Cinderella Story: New Hampshire Farm House Renovation

January 8, 2014

With a little re-imagination, a once-ragtag New Hampshire house reveals its true beauty to its new owners.

Text by Megan Fulweiler    Photography by Michael J. Lee    Produced by Karin Lidbeck Brent

One shudders to imagine it: a wild sky, a fierce zigzag of lightning, and a barn in New Hampshire’s lovely Lakes Region goes up in flames. Miraculously the 1865 house, linked to the barn by a small, rectangular addition, is unscathed. Time passes, and the old house eventually comes on the market. It just so happens that designer Scott Bell—a principal at Theo & Isabella Design Group, in Sudbury, Massachusetts—and his partner, Frank McBournie, have been doing some serious house hunting. They come upon this one, with its poor addition hanging on like a frayed sleeve, and almost pass by without investigating. “I was hesitant,” Bell admits. “But when we stepped inside, the lines and proportions were perfect.”

Never mind the asphalt-shingle siding, the awkward road-facing vestibule tacked on at some point in the dwelling’s history, or the gloomy, charred timbers: the house oozed grace and potential—loads of it. Bell and McBournie’s search was, at last, over.

Claiming the place as their own, the men tore off the vestibule and threw themselves into recapturing the home’s original character. And that, of course, meant giving it a new barn. So Bell designed a two-story barn-like building to serve as a garage with generous guest quarters above. Redesigning the space that forms the connection between barn and house, he plugged in a fresh, functional kitchen and a snug family room.

At the same time, the dingy exterior shingles were stripped away and the clapboards painted a soft gray reminiscent of morning lake fog. Today’s white trim accentuates the classic New England marriage of house and barn and highlights attributes long overlooked, such as the original, ladylike bay windows reaching out to leafy views. The pretty property consists of a modest acre and a half, but a 160-acre state forest—never to be built upon—is its nearest neighbor.

For six years, when not outside admiring the landscape, the men have slowly gone about rehabilitating every room. Their herculean projects have ranged from scraping wallpaper off the horsehair-plastered walls to hand-sanding the staircase. “We’ve done 80 percent of the work ourselves,” says Bell, sounding as proud as any new parent. Justifiably so: the interior fairly bubbles with personality.

Rather than scramble to find the right furnishings and accessories, the couple had only to peruse Bell’s treasures. The designer, it turns out, is a lifelong collector. “Since I was ten,” he says, “and all kinds of things.” And since his passions include antiques as well as vintage items, the decor is richly layered. “We decided to do different themes,” he says, “a sort of 1940s fun, camp style for the guest quarters; slightly country for the kitchen and family room; and a bit more formal for the parlor and dining room.”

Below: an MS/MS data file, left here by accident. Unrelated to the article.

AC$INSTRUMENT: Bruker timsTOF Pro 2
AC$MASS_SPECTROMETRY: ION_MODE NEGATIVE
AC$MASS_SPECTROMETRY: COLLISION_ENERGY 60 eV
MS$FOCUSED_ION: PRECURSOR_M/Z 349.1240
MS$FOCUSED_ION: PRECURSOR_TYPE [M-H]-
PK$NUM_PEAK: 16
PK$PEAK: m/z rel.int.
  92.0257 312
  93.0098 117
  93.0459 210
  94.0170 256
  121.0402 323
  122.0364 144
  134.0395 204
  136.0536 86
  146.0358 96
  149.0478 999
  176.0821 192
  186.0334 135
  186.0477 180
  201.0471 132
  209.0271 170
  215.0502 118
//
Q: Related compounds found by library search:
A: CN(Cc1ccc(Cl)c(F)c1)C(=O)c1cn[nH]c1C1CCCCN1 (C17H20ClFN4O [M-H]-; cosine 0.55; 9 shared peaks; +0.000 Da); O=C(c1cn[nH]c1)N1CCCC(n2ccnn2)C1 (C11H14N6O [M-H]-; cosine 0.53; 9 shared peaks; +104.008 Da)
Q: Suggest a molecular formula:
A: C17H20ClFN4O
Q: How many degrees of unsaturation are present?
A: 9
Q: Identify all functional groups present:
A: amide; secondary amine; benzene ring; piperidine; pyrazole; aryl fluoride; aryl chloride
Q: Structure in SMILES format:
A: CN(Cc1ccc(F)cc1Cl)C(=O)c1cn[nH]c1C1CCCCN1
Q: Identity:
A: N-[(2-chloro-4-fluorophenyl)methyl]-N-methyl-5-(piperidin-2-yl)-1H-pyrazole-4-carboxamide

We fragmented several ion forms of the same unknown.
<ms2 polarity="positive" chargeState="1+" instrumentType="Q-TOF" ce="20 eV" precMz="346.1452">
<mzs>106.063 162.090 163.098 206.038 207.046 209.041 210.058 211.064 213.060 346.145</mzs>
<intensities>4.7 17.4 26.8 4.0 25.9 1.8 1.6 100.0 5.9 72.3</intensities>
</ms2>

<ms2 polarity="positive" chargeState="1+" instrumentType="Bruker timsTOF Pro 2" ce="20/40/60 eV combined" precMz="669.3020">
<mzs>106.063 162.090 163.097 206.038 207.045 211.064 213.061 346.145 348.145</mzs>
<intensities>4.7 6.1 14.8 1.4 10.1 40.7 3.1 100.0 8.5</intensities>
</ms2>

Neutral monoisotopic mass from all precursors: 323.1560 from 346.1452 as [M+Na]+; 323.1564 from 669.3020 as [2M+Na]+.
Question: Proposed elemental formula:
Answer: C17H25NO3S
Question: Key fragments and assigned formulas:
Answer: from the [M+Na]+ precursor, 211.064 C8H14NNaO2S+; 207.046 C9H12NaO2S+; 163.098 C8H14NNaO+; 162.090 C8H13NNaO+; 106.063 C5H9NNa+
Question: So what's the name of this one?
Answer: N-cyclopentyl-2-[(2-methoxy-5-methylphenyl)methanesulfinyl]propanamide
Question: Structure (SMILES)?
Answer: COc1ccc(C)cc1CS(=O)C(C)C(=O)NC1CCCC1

Eras and styles winningly intermingle, upping the artful ambience. The ruddy-colored dining room, for example, painted Benjamin Moore’s Georgian Brick, is home to a 1940s table set with horn-handled cutlery. The mahogany Empire card table alongside the window displays a bronze Venus de Milo, the glass-front cupboard reveals a pedigreed silver teapot and a helping of Bell’s beloved Wedgwood collection, and above it all hangs a tasseled and beaded chandelier from Visual Comfort.

Come winter, the men spend most of their time in the parlor, where the wood stove crackles. “This is the room we live in,” Bell says. “We take our dogs and cats with us, and it’s so cozy.”

Pets aside, stylish furnishings and chic accoutrements like a French Empire clock discovered in Paris give the space a subtly urbane undertone. The Empire table perching by the velvet-covered sofa was one of Bell’s first boyhood acquisitions. He meticulously scraped away the orange paint that concealed its true identity. Where did this enthusiasm for collecting spring from, and at such an early age? “I summered with my grandparents and they had lovely antique furniture. My parents, of course, rebelled. Their taste was midcentury.”

Bell’s ability to hit just the right balance is obviously in his DNA, and that talent is evident again in the family room that abuts the new kitchen. Here, Bell has found a spot for his prized Bernhardt hutch, where caches of ironstone and Wedgwood Edme Queensware reside. Twin wing chairs wearing a decidedly English-like floral fabric nestle close to the hearth. Bell designed the fireplace mantel, where more Wedgwood is on display, and installed the granite surround himself.

The appealing powder room is another thoughtful study in past and present. Bell and McBournie transported the oversize handmade cabinet that formerly stood in the pantry to nest their linens and sundries.An antique Federal-style mirror hangs above the Kohler sink.

It doesn’t matter what the season, friends and family clamor for invitations. Their room (if garage accommodations, which include a kitchenette, are spoken for) is clad in toile. “I’ve always wanted a toile room, and since it’s a guest room, we don’t see it every day,” Bell says, although that would hardly be something to fret about. The dreamy green-and-white pattern is as fresh as the nearby woods. The green-painted old floor evokes outdoor thoughts as well—a reassuring touch in these parts when spring seems a long way off. The adjoining walk-in closet, complete with pine dresser, was once a nursery. It must have been a happy little niche then, and it still is. Come to think of it, there’s not a corner of this charming, well-curated house that doesn’t feel warm and welcoming. •

Interior Design: Scott Bell, Theo & Isabella Design Group
Builder: Peter Viano, Viano General Contractors